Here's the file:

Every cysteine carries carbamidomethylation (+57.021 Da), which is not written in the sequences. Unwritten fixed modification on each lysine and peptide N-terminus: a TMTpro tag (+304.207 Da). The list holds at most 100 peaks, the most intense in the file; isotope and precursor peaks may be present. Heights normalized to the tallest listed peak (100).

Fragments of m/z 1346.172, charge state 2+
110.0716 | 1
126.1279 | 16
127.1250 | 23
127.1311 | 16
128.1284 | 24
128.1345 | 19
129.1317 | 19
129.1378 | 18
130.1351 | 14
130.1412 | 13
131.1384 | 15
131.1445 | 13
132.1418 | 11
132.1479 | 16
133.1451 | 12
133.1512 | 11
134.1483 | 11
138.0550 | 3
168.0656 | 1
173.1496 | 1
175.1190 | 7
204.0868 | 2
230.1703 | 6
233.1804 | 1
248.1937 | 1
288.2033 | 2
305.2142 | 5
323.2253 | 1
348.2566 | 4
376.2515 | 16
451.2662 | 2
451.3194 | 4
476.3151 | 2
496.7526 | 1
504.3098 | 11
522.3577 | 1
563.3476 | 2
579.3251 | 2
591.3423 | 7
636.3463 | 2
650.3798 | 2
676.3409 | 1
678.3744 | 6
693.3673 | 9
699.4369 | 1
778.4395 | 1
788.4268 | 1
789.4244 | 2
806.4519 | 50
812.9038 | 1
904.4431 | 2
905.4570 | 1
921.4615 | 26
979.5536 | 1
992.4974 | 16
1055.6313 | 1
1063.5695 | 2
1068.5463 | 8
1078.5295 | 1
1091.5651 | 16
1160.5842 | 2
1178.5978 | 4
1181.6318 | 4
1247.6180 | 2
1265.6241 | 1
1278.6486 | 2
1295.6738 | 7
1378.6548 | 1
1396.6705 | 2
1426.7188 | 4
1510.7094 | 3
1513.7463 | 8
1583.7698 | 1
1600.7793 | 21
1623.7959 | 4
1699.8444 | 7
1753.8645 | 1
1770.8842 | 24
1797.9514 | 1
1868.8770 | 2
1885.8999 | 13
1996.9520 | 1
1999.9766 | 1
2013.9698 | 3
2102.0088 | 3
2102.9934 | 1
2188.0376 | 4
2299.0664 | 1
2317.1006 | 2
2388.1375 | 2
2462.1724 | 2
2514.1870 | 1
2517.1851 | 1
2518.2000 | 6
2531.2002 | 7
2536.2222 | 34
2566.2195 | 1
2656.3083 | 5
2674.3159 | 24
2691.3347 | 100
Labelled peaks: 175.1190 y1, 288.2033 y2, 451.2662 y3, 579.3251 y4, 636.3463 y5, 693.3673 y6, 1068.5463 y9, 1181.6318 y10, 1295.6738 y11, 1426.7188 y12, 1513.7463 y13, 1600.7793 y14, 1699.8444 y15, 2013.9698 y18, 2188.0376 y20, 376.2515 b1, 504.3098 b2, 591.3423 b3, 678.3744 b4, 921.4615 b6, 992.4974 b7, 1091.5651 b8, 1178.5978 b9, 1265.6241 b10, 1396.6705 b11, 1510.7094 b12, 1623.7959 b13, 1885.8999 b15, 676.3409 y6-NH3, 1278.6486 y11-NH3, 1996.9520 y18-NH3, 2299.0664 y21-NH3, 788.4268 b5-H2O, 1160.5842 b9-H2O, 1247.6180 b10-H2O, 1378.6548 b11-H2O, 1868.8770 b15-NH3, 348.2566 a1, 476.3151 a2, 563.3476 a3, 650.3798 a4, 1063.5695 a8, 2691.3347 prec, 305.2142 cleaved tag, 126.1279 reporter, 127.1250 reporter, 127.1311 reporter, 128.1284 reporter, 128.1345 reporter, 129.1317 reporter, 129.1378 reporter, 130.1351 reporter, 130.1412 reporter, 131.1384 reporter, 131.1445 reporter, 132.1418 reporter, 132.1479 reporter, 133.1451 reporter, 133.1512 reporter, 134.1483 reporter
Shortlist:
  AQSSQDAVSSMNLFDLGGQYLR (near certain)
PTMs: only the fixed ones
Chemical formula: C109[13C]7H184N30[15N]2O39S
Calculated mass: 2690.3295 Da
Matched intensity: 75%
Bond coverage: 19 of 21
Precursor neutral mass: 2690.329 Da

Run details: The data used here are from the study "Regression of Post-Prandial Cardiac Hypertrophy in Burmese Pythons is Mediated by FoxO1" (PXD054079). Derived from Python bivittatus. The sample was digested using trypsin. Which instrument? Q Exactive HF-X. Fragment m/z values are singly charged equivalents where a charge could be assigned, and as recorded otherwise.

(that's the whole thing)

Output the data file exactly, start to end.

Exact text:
Every cysteine carries carbamidomethylation (+57.021 Da), which is not written in the sequences. Unwritten fixed modification on each lysine and peptide N-terminus: a TMTpro tag (+304.207 Da). The list holds at most 100 peaks, the most intense in the file; isotope and precursor peaks may be present. Heights normalized to the tallest listed peak (100).

Fragments of m/z 1346.172, charge state 2+
110.0716 | 1
126.1279 | 16
127.1250 | 23
127.1311 | 16
128.1284 | 24
128.1345 | 19
129.1317 | 19
129.1378 | 18
130.1351 | 14
130.1412 | 13
131.1384 | 15
131.1445 | 13
132.1418 | 11
132.1479 | 16
133.1451 | 12
133.1512 | 11
134.1483 | 11
138.0550 | 3
168.0656 | 1
173.1496 | 1
175.1190 | 7
204.0868 | 2
230.1703 | 6
233.1804 | 1
248.1937 | 1
288.2033 | 2
305.2142 | 5
323.2253 | 1
348.2566 | 4
376.2515 | 16
451.2662 | 2
451.3194 | 4
476.3151 | 2
496.7526 | 1
504.3098 | 11
522.3577 | 1
563.3476 | 2
579.3251 | 2
591.3423 | 7
636.3463 | 2
650.3798 | 2
676.3409 | 1
678.3744 | 6
693.3673 | 9
699.4369 | 1
778.4395 | 1
788.4268 | 1
789.4244 | 2
806.4519 | 50
812.9038 | 1
904.4431 | 2
905.4570 | 1
921.4615 | 26
979.5536 | 1
992.4974 | 16
1055.6313 | 1
1063.5695 | 2
1068.5463 | 8
1078.5295 | 1
1091.5651 | 16
1160.5842 | 2
1178.5978 | 4
1181.6318 | 4
1247.6180 | 2
1265.6241 | 1
1278.6486 | 2
1295.6738 | 7
1378.6548 | 1
1396.6705 | 2
1426.7188 | 4
1510.7094 | 3
1513.7463 | 8
1583.7698 | 1
1600.7793 | 21
1623.7959 | 4
1699.8444 | 7
1753.8645 | 1
1770.8842 | 24
1797.9514 | 1
1868.8770 | 2
1885.8999 | 13
1996.9520 | 1
1999.9766 | 1
2013.9698 | 3
2102.0088 | 3
2102.9934 | 1
2188.0376 | 4
2299.0664 | 1
2317.1006 | 2
2388.1375 | 2
2462.1724 | 2
2514.1870 | 1
2517.1851 | 1
2518.2000 | 6
2531.2002 | 7
2536.2222 | 34
2566.2195 | 1
2656.3083 | 5
2674.3159 | 24
2691.3347 | 100
Labelled peaks: 175.1190 y1, 288.2033 y2, 451.2662 y3, 579.3251 y4, 636.3463 y5, 693.3673 y6, 1068.5463 y9, 1181.6318 y10, 1295.6738 y11, 1426.7188 y12, 1513.7463 y13, 1600.7793 y14, 1699.8444 y15, 2013.9698 y18, 2188.0376 y20, 376.2515 b1, 504.3098 b2, 591.3423 b3, 678.3744 b4, 921.4615 b6, 992.4974 b7, 1091.5651 b8, 1178.5978 b9, 1265.6241 b10, 1396.6705 b11, 1510.7094 b12, 1623.7959 b13, 1885.8999 b15, 676.3409 y6-NH3, 1278.6486 y11-NH3, 1996.9520 y18-NH3, 2299.0664 y21-NH3, 788.4268 b5-H2O, 1160.5842 b9-H2O, 1247.6180 b10-H2O, 1378.6548 b11-H2O, 1868.8770 b15-NH3, 348.2566 a1, 476.3151 a2, 563.3476 a3, 650.3798 a4, 1063.5695 a8, 2691.3347 prec, 305.2142 cleaved tag, 126.1279 reporter, 127.1250 reporter, 127.1311 reporter, 128.1284 reporter, 128.1345 reporter, 129.1317 reporter, 129.1378 reporter, 130.1351 reporter, 130.1412 reporter, 131.1384 reporter, 131.1445 reporter, 132.1418 reporter, 132.1479 reporter, 133.1451 reporter, 133.1512 reporter, 134.1483 reporter
Shortlist:
  AQSSQDAVSSMNLFDLGGQYLR (near certain)
PTMs: only the fixed ones
Chemical formula: C109[13C]7H184N30[15N]2O39S
Calculated mass: 2690.3295 Da
Matched intensity: 75%
Bond coverage: 19 of 21
Precursor neutral mass: 2690.329 Da

Run details: The data used here are from the study "Regression of Post-Prandial Cardiac Hypertrophy in Burmese Pythons is Mediated by FoxO1" (PXD054079). Derived from Python bivittatus. The sample was digested using trypsin. Which instrument? Q Exactive HF-X. Fragment m/z values are singly charged equivalents where a charge could be assigned, and as recorded otherwise.